By the time Henry rolled into town, Tunstall was already putting a dent in The House’s business by undercutting their prices and offering local ranchers higher prices for their cattle. Dolan and Riley resented the Englishman and leveraged hired guns, like the Jesse Evans gang and Seven Rivers Warriors, to steal Tunstall’s cattle and vandalize the store. In response, Tunstall’s hired ranch hands who served as his “muscle.” The feud between the two factions was escalating before Henry arrived on the scene.
Henry and John Tunstall met under dubious circumstances. Initially, Henry was working at Sheriff Brady’s ranch and supplementing his income with a livestock rustling on the side. Brady was an ally of The House. Tunstall’s ranch foreman, Richard “Dick” Brewer, caught Henry stealing horses from the Tunstall ranch in 1877 and had him thrown in jail. Tunstall visited the teen while he was incarcerated and was surprised to find that Henry was self-educated, well read and witty.
Rather than press charges, Tunstall offered him a job, which Henry readily accepted. Evidently Tunstall was so impressed with his work ethic that he gave Henry a horse, a Winchester ’73, and a saddle as gifts, which was an unusual act of generosity at the time. Normally employers expected you to have your own equipment . This gesture of friendship made a lasting impression on Henry. He was intensely loyal to those who treated him well. He decided that his new job and new life required a new name. William H. McCarty became William H. Bonney.
On the Tunstall ranch, Henry found “big brothers,” people who treated him with respect, people he would defend to the death. His relationship with Tunstall motivated the actions that followed. Those actions led to the legend of Billy the Kid.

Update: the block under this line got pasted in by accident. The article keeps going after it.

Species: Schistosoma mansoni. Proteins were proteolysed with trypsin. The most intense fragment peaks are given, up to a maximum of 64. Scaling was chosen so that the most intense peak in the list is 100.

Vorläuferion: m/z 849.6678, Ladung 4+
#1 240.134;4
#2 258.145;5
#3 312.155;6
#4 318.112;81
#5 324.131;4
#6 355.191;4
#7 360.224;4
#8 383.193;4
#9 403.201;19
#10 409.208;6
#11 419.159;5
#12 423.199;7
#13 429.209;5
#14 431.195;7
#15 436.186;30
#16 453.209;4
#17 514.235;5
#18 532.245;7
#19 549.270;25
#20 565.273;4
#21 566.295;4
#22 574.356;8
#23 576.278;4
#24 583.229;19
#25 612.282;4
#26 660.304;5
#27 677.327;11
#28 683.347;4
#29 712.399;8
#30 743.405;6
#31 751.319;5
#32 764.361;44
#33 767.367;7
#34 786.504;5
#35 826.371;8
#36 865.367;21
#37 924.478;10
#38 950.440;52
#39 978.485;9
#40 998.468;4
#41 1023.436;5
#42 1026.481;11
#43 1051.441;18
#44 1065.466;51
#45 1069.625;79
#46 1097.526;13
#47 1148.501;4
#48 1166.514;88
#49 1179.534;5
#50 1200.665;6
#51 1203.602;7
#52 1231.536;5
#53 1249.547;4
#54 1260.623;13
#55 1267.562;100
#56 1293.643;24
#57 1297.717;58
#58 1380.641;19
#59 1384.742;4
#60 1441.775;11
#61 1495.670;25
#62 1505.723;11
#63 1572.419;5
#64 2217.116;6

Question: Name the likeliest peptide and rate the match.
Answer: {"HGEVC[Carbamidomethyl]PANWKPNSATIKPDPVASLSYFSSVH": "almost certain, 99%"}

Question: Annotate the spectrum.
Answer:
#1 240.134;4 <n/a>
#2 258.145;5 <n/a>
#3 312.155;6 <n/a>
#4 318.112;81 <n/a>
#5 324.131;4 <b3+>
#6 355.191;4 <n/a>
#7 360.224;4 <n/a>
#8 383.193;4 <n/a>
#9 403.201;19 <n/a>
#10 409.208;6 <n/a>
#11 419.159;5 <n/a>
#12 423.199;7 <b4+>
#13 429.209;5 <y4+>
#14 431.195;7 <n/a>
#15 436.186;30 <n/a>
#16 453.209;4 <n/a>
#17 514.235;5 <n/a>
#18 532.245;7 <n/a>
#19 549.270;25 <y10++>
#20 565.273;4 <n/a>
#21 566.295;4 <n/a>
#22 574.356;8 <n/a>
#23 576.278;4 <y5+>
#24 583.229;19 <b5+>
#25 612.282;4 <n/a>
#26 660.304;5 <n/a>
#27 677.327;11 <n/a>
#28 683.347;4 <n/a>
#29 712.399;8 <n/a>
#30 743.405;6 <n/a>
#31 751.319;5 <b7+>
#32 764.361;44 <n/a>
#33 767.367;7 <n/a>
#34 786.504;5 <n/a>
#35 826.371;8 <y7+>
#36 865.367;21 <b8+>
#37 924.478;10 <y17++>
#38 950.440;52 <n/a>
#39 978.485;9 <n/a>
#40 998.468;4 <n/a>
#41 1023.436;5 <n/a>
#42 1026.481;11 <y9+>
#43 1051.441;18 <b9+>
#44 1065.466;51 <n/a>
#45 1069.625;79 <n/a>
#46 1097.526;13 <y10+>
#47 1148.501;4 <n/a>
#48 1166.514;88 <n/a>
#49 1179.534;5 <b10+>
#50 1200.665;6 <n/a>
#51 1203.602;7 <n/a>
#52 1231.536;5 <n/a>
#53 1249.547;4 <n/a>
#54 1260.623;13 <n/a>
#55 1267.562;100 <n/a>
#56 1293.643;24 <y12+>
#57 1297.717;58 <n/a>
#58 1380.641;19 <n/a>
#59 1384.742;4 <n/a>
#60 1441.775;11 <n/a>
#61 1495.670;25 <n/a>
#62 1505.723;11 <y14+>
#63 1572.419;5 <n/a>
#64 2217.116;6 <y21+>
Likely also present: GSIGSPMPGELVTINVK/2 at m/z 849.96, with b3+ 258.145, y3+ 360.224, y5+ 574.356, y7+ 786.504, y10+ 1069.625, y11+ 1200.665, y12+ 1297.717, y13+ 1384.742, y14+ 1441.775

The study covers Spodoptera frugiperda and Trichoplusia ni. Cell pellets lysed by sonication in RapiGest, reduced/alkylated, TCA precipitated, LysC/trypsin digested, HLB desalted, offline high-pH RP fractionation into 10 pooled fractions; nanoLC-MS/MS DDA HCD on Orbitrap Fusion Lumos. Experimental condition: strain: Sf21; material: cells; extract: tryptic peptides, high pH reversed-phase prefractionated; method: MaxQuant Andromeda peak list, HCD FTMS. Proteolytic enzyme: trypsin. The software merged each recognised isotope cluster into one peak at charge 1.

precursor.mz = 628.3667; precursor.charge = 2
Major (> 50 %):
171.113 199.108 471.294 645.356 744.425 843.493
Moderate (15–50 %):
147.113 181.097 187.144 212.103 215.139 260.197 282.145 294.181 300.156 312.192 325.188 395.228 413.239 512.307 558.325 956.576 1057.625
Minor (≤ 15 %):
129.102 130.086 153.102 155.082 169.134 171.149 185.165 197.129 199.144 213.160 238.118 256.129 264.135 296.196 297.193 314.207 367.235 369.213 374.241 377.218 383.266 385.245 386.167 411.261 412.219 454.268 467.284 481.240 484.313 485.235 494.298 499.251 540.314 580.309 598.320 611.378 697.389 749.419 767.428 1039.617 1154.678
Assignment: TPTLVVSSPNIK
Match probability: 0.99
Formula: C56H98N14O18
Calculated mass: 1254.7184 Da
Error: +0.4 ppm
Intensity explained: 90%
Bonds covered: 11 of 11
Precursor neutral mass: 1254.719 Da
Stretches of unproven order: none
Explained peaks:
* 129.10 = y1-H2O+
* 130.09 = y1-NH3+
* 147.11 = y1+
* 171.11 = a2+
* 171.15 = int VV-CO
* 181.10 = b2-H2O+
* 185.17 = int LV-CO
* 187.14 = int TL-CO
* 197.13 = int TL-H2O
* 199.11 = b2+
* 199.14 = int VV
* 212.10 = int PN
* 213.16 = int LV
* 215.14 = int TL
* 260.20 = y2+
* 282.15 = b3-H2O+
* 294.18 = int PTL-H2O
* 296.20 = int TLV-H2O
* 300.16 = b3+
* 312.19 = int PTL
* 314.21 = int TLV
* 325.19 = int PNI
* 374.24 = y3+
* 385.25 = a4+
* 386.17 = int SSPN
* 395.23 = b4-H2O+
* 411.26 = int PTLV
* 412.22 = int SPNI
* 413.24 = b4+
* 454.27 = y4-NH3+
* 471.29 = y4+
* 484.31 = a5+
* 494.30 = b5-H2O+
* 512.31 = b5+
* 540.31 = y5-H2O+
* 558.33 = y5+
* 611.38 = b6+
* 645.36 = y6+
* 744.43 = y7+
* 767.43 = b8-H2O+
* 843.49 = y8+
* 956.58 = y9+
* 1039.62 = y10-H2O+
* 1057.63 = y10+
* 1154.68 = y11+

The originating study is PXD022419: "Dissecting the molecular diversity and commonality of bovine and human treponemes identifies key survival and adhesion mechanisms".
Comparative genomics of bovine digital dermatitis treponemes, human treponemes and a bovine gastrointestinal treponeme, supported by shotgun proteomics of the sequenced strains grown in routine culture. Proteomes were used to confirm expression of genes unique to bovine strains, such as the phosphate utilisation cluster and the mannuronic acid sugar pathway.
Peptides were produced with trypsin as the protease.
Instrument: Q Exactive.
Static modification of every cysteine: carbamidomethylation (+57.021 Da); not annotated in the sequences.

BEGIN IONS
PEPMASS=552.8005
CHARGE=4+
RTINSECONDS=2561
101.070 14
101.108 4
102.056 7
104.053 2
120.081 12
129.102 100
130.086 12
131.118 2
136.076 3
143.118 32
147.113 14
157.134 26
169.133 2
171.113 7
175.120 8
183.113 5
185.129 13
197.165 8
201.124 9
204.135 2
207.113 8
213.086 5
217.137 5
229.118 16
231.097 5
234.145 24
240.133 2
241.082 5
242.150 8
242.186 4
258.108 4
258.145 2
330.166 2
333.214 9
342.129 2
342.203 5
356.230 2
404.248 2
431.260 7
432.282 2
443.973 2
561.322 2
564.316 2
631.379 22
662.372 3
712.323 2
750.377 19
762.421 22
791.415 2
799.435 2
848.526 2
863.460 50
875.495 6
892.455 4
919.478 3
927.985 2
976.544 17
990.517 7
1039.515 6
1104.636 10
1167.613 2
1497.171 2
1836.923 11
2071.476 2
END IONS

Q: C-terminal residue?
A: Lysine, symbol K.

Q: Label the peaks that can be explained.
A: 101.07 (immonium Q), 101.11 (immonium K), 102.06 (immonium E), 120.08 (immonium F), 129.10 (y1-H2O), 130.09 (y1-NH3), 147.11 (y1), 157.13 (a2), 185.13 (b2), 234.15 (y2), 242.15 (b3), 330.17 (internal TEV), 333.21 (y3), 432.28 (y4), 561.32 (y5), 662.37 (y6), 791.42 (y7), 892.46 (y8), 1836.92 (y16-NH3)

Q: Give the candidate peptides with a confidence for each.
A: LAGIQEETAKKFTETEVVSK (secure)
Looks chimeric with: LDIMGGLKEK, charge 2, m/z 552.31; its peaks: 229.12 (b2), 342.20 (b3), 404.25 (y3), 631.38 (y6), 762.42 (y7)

Lincoln County War
The catalyst for the Lincoln County War was a legal dispute over disbursement of an insurance policy associated with one of Dolan’s former business partners, Emil Fritz. Alexander McSween was the executor of the estate and wouldn’t turn over the funds without reviewing Dolan’s claim. Dolan accused McSween of embezzlement and leveraged his judicial allies to seize all of McSween’s assets and Tunstall’s assets. The latter was implicated based on his partnership with McSween, though their partnership didn’t extend beyond the store and the bank. Dolan didn’t care. He intended to take everything and eliminate the competition.
On February 18, 1878, Sheriff Brady formed a posse to forcibly seize Tunstall’s remaining livestock. Sheriff Brady didn’t accompany the posse, though it was later revealed that James Dolan did. The posse included hired guns, including several members of the Jesse Evans gang. When they arrived at his ranch, they realized that Tunstall was on his way to Lincoln with several of his horses and a few of his ranch hands, including Dick Brewer, Henry, John Middleton, Henry Newton Brown, Fred Waite, and Robert A. Widermann, a Deputy US Marshall. Several men were dispatched to catch up with them, including Jesse Evans, William “Buck” Morton, George Hindmann, Frank Baker, and Tom Hill.
The Murder of John Tunstall